Rings have long been used in weddings as a pledge of love and fidelity. A new bishop is also given a ring, and he is to care for the Church in his diocese as for a beloved bride. Even in Eastern Churches that allow married men to be ordained as priests, only celibate, unmarried men are able to become bishops, reinforcing this sense that a bishop, specifically, is “married” to the Church, even as Christ Himself is Bridegroom of the Church. The miter is the pointy hat worn by bishops, the two halves of which symbolize both the Old and the New Testaments, which are to serve as the Bishop’s horns in battle against error and sin. The crozier is his shepherd’s staff, usually with a curved top to hook straying sheep and drag them back to safety.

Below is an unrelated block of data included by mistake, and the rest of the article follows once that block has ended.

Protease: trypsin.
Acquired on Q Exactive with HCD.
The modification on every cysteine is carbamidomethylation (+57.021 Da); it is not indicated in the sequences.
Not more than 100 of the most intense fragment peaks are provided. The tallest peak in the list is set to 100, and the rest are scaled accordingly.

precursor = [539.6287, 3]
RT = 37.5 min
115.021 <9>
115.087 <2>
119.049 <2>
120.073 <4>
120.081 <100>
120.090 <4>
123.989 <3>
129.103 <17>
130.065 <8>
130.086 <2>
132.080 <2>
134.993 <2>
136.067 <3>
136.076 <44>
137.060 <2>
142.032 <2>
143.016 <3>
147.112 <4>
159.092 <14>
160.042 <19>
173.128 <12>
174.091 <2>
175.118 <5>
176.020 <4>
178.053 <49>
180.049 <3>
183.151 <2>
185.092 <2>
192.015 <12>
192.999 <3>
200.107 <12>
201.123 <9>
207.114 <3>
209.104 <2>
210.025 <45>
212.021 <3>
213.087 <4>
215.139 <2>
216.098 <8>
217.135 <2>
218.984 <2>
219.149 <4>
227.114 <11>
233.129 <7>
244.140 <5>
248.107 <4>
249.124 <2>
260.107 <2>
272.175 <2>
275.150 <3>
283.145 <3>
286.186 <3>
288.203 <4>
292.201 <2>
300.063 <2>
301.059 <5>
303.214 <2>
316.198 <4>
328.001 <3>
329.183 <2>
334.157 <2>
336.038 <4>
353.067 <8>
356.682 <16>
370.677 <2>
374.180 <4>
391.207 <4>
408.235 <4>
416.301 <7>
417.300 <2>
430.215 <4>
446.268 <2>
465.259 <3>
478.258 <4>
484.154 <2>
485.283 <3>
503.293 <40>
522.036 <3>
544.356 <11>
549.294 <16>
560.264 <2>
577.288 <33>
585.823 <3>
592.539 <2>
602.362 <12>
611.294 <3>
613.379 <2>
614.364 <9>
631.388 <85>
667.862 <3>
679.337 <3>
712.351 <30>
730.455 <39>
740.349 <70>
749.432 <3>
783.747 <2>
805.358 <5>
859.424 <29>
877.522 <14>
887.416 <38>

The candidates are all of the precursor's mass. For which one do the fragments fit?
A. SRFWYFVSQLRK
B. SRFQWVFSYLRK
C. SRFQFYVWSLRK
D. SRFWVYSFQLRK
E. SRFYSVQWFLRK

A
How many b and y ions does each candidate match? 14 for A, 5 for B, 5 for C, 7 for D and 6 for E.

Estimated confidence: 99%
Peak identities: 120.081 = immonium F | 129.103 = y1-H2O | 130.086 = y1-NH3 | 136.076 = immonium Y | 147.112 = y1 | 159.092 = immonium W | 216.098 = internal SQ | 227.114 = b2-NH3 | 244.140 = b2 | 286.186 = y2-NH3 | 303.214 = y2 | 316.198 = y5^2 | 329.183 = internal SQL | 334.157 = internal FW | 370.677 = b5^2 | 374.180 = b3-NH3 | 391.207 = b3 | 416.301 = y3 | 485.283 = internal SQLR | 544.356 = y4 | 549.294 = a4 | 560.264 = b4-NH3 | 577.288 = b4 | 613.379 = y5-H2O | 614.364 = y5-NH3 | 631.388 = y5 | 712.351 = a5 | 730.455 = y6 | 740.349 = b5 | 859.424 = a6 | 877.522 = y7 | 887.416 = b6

The Installation refers to the new Bishop’s officially taking up office in the diocese, signified by his being seated in his cathedra, the word for the Bishop’s chair, for which all cathedral churches are named. May God bless our new Bishop with many years of ministry and help him to embrace his new home and family in South Dakota.